Motor Racing Roundup : Andretti Benefits From Dad's Misfortune

Michael Andretti took advantage of his father's continuing bad luck Sunday to win the Marlboro 500 before an estimated crowd of 80,000 at Michigan International Speedway in Brooklyn, Mich.

The younger Andretti took the lead when Mario Andretti dropped out of the race, the fastest 500-mile event in Indy car history, with engine failure after building a two-lap lead over his son just past the halfway point.

The victory from the pole by the younger Andretti equalled the feat of his father here in 1984 and made Michael the seventh winner in as many 500-mile races on Michigan's fast two-mile oval.

Michael, 24, easily held off Indianapolis 500 winner Al Unser and Bobby Rahal over the last 94 laps to pick up his second victory of the season, the fifth of his blossoming Indy-car career and his first over 500 miles.

The winner, who still trails CART-PPG series driving leader and defending champion Rahal 119 points to 110, averaged 171.490 m.p.h. in a race slowed by only two caution periods.

That was faster than the 170.722 m.p.h. run by Rahal in winning the 1986 Indy 500, the fastest previous 500-mile Indy-car race.

Andretti crossed the finish line 9.11 seconds ahead of Unser, who outraced Rahal for second place. Danny Sullivan was fourth, two laps behind the leader, followed another lap behind by Arie Luyendyk of The Netherlands.

The unusually fast pace was slowed on lap 184 when Ed Pimm and Danny Ongais tangled and hit the wall between turns three and four. Ongais was not injured, but Pimm suffered several small cuts and was transported by ambulance to a hospital at Jackson, Mich., for X-rays of his right arm. Race officials said Pimm was conscious and alert.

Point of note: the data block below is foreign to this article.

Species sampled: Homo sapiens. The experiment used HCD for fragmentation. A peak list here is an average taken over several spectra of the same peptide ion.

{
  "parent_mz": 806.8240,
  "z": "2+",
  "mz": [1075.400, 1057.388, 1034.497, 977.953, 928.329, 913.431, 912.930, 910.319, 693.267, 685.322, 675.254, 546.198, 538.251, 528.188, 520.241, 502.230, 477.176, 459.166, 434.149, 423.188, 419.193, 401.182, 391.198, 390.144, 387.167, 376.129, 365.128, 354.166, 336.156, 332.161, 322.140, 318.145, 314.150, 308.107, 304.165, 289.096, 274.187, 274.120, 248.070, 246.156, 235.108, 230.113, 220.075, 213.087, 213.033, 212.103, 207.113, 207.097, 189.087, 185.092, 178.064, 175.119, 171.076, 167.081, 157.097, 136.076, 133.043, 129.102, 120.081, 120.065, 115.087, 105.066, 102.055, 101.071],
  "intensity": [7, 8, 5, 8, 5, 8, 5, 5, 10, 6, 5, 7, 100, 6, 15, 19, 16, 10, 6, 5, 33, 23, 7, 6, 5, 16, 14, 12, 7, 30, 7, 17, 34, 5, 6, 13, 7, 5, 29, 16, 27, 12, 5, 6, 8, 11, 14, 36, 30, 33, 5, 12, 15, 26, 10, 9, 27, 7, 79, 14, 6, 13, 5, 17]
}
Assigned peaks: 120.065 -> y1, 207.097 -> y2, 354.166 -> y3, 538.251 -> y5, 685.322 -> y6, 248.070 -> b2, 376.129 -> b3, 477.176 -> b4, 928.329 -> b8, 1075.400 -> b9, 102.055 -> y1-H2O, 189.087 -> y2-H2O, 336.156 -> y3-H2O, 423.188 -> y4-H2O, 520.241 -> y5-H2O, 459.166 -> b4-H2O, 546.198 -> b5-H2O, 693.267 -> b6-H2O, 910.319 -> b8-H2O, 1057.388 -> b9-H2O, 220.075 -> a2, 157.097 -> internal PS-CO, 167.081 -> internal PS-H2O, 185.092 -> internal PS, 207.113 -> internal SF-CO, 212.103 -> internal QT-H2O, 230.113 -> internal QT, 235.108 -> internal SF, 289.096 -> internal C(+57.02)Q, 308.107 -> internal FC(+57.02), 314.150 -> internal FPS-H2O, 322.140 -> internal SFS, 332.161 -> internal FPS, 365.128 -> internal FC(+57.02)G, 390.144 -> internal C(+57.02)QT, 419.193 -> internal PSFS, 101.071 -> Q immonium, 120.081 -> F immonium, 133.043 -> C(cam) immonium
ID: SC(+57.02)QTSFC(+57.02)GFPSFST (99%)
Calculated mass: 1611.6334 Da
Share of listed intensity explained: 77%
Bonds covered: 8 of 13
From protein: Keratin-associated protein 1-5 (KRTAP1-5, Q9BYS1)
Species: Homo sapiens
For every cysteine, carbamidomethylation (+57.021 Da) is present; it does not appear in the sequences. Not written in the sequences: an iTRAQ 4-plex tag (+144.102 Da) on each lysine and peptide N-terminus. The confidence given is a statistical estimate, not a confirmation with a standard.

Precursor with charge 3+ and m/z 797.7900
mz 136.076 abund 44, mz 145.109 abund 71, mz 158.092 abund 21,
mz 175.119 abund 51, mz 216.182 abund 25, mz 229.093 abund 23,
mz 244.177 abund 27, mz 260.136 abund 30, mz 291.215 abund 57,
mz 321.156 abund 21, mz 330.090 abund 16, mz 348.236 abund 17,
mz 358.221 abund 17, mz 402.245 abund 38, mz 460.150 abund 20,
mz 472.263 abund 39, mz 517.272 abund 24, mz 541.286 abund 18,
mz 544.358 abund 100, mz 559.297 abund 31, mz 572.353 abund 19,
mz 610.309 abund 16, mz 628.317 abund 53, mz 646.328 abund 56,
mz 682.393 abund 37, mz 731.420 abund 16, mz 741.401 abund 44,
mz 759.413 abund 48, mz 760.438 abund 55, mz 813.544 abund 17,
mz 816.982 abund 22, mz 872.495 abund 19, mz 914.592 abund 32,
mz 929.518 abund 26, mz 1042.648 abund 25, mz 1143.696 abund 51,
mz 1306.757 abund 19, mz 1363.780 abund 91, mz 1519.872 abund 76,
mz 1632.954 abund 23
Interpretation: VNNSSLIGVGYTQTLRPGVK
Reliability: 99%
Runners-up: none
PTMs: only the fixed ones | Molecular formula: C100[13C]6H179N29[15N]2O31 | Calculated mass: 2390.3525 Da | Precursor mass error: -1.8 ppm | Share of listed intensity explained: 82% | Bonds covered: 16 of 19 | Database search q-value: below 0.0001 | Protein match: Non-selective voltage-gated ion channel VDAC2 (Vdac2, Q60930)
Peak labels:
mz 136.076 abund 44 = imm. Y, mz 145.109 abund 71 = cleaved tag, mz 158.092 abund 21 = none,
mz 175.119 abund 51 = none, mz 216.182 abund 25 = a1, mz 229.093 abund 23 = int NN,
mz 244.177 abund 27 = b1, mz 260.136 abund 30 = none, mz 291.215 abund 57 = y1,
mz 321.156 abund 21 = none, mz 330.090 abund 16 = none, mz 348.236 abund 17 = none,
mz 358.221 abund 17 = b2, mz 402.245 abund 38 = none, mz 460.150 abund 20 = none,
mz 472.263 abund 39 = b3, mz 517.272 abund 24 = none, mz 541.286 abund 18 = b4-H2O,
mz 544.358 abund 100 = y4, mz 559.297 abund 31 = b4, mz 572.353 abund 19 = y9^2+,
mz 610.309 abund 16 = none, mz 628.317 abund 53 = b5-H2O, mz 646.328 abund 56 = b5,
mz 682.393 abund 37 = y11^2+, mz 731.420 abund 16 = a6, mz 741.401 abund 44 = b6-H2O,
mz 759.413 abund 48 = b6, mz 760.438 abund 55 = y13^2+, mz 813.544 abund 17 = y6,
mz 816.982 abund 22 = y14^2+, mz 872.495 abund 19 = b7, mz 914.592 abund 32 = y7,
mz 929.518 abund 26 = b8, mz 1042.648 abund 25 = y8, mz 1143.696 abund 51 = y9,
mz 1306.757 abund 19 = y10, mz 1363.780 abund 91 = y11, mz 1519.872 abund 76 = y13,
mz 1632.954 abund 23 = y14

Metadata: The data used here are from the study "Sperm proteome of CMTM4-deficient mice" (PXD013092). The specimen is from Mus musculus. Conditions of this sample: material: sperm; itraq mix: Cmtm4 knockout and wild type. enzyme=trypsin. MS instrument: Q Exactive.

Jochen Mass of Monaco waited patiently before moving his Prosche 962 into the lead with seven laps remaining and won the IMSA Ford California Grand Prix at Sears Point International Raceway in Sonoma, Calif.

Chip Robinson of Oldwick, N.J., had the lead for 16 laps before dropping out when his Porsche 962 lost its turbocharger.

Bob Wollack of Strasbourg, France, took over the lead until lap 32 when his Porsche 962 blew a tire and spun in turn one, flew through the air and crashed on a grass hillside. Wollack suffered a broken rib and abrasions and the race was stalled under a yellow flag for 10 laps.

Morgan Shepherd outdueled Patty Moise to take the lead just five laps from the finish and coasted to the finish under a yellow caution flag to win the $100,000 Amoco 300 NASCAR Busch Grand National Series race at Road Atlanta in Flowery Branch, Ga.

Shepherd, of Conover, N.C., passed Moise, of Jacksonville, Fla., on the first turn of the 12-turn road course on the 69th lap. The final three laps of the 74-lap race on the 2.52-mile track were run under caution as a thunderstorm struck.

Shepherd had started the race 30th in the 33-car field after losing two engines in Saturday's practice and missing time trials. However, he moved into the top five after only 13 laps.

Shepherd won $7,525 and averaged 78.271 m.p.h. over the 300-kilometer distance in a Buick Apollo.

Moise, who was trying to become the first woman to win a major NASCAR race, started second and took the lead on lap 38 after leader Rusty Wallace experienced brake problems. She led the race twice, for 18 laps.

Miss Budweiser, driven by Jim Kropfeld of Cincinnati, Ohio, won the Seafair Budweiser Cup unlimited hydroplane race Sunday on Lake Washington, near Seattle.

Kropfeld took a commanding lead driving at the start of the winner-take-all final heat and won with an average speed of 124.517 m.p.h.

Copyright © 2019, Los Angeles Times
EDITION: California | U.S. & World
58°